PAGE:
Today my guest JoAnn Smith Ainsworth talks about a very special animal that helped her through a difficult time in her life.
When JoAnn Smith Ainsworth carried wood as a pre-teen so her Great Aunt Martha could stoke up the iron stove to prepare dinner, she wasn’t thinking, “I could use this in a novel someday.” Yet, the skills she learned from her horse-and-buggy ancestors translate into backdrops for her historical romance and paranormal suspense novels.
Her most recent release is Polite Enemies, published by Whiskey Creek Press and available as an ebook too. Here’s JoAnn.
POLITE ENEMIES features a farm horse, Old Molly, who appears in many high-profile scenes. In 1895 Wyoming, Old Molly thwarts outlaws, hauls equipment to fight a fire and, notwithstanding exhaustion, comes out of the barn one more time for the heroine to defend her hero. Old Molly has a personality that makes her one of the story characters.
Old Molly has been with the family for over a decade. Whether called upon to pull a plow or haul a load of farm produce to town, Old Molly placidly does her duty. The hero is a rancher so there are other, more powerful horses in the novel, but none of those horses have the personality and importance of this tried-and-true farm horse.
Incorporating a horse with a “personality” into POLITE ENEMIES came from my own experiences as a horse owner. I owned a horse for a few years and he played a central role in my life.
Sensacional was a Peruvian Paso with dark coloring, an almost-to-the-ground, black tail and a flowing, black mane. He had a very smooth, specialized gait, (which looked like this horse ridden by my trainer, Silvano Taipe). Sensacional played a major role in helping me survive the transition of my son from a dependent child into an antagonistic teenager and, finally, into an independent young man. I had to learn to step away, to give my son enough space so he could grow. Sensacional was the “crutch” that helped me through the transition. He kept me from a mother’s despair as her child pulls away from her.
Sensacional was a rescue horse. In a way, we rescued each other. He was a beautifully trained gelding with quality features, but his owner died suddenly. Those family members dealing with a human death forgot about the horse. Not being fed and watered, Sensacional went to skin and bones. By the time I got him, he was too weak to carry a person. The trainer spent a few months to fatten him up and rebuild muscle tone. We took long walks together while Sensacional was unable to carry weight.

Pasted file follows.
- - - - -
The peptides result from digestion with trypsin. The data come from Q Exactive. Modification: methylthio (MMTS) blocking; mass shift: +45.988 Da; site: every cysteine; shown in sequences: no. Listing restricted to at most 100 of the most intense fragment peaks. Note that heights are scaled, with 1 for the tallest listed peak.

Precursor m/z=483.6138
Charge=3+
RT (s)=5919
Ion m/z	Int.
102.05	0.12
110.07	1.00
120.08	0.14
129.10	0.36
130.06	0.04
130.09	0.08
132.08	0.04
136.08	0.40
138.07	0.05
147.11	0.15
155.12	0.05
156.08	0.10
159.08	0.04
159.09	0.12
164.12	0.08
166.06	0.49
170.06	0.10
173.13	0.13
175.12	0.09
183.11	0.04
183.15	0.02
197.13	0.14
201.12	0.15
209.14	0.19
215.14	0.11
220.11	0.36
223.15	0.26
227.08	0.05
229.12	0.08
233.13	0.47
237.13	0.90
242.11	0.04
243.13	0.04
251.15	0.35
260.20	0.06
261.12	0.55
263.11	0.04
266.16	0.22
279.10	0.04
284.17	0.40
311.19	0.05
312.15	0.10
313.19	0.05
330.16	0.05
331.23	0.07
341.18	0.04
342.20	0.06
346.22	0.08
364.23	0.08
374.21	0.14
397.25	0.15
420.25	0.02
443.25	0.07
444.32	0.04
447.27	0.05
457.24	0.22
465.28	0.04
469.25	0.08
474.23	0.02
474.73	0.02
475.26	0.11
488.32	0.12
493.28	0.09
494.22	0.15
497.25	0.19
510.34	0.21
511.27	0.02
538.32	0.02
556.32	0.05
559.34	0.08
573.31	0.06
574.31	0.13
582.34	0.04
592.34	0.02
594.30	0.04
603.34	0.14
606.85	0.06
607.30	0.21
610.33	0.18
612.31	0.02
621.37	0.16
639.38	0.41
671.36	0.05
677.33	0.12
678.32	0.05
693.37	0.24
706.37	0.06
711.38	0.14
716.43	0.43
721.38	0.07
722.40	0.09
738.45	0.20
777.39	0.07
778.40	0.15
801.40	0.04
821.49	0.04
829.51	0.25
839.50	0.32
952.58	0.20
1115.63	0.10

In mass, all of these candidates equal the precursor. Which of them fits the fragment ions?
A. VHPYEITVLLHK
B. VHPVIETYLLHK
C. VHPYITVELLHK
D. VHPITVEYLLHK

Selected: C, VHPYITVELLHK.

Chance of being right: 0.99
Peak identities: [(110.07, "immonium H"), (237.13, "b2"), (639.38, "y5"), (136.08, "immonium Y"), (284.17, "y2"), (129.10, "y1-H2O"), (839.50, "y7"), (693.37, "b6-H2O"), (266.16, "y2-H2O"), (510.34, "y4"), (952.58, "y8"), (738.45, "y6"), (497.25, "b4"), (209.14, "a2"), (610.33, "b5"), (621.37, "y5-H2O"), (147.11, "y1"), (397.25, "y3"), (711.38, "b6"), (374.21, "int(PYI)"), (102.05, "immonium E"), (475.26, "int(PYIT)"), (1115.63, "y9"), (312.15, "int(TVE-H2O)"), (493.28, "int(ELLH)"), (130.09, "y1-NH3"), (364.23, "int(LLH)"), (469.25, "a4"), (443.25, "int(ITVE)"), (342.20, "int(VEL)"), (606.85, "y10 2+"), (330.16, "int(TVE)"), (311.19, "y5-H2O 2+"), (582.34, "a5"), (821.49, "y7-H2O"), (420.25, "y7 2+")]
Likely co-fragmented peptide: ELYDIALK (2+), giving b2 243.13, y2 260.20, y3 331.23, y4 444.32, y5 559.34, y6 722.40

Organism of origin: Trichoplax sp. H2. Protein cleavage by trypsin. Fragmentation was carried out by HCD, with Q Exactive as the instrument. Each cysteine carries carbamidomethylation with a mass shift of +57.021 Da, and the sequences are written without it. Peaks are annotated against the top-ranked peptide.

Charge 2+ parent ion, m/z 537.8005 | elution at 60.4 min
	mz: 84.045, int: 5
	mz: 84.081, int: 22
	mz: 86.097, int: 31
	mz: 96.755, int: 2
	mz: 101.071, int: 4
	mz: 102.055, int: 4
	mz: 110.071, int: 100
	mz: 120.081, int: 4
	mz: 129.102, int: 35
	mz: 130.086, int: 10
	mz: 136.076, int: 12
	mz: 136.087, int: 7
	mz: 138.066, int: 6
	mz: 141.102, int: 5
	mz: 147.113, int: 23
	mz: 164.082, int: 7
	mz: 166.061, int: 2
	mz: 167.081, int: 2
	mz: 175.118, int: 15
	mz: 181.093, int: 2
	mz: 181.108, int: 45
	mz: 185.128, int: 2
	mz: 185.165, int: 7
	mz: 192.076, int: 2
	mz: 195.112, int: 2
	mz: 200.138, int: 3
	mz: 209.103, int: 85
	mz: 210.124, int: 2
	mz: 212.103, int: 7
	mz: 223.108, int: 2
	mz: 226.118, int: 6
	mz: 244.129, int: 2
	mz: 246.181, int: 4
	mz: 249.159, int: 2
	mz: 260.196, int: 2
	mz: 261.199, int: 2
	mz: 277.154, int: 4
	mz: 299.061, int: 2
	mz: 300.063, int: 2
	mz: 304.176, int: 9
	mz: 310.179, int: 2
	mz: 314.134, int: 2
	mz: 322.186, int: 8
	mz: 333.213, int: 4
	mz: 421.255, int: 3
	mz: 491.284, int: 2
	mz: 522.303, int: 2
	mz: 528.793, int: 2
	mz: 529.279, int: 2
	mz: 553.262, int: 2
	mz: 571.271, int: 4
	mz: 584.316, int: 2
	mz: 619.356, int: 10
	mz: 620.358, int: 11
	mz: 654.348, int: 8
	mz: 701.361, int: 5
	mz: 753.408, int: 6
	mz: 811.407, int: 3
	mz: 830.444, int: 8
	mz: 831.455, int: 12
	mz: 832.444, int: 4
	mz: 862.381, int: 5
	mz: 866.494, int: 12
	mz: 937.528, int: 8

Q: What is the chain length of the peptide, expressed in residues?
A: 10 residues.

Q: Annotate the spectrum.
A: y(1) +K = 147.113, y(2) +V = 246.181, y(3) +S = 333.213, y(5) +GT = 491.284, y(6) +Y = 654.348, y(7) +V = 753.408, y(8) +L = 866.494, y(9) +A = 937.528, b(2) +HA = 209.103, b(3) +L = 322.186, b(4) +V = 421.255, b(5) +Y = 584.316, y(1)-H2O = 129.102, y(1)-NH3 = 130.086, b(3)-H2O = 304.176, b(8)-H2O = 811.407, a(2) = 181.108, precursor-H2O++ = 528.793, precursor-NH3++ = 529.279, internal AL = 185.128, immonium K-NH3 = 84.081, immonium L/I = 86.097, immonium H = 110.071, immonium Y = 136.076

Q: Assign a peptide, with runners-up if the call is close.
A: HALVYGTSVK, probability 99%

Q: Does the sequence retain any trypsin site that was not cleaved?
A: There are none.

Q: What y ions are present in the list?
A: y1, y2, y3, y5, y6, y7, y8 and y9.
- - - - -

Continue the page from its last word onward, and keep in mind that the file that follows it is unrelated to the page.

I would speak to him as we walked and he seemed to understand and accept the bond of mutual need being built. Although he was a show horse at one time, I wanted him for trail rides on a Napa County recreational ranch. Peruvian Pasos can cover miles with ease and provide a smooth ride because of their gait. As Sensacional responded to food and exercise and companionship, we became closer. Eventually, he was fit for trail rides.
My mothering instinct traveled from my son to my horse. Where my son rejected fussing and care, Sensacional loved being coddled and groomed. The horses in POLITE ENEMIES benefitted from my experience.
As is the nature of things, during this time my son and I became more estranged, but Sensacional took the sting out of it. It took my son into his early twenties to return to a belief that parents might have some value in this world. It took Sensacional less than a year to return to his original beauty and most of his strength, but the starvation had taken a toll on his health and shortened his life span. Sensacional neared the end of his days and passed out of my life at a time when my son reached his maturity and eventually came to believe a mother might be worth acknowledging once again.
Have you ever had an animal which helped you over hard emotional times? Describe your experiences for us.
IDA LOUISE OSTERBACH survived Indian and range wars and the murder of her husband. She’s kept the farm going through sheer grit and the help of her cousin, a friend and two farm hands. She’s managed a profit, paid the mortgage and re-paid the crop loans. Hard working, focused, fiercely proprietary, the last thing she has time for is romance.
JARED BUELL—widower neighbor and wealthy rancher—was never particularly charitable when it came to farmers, even eye-catching ones like Ida. He’s not looking to start trouble or anything else with her. His comfortable existence needs no complications, thank you very much. Then an old nemesis comes to town and threatens his and Ida’s property. He has no choice but to get involved.
Experience this action-packed romp through 1895 Wyoming where an outlaw schemes to take over the town and Ida and Jared find love when they least expect it.
Read an excerpt at http://bit.ly/1epn2aM.
Contact Joann at:
Visit @JoAnnAinsworth on Twitter and Facebook.
Thank you for this opportunity, Kate, to share my experiences with your readers.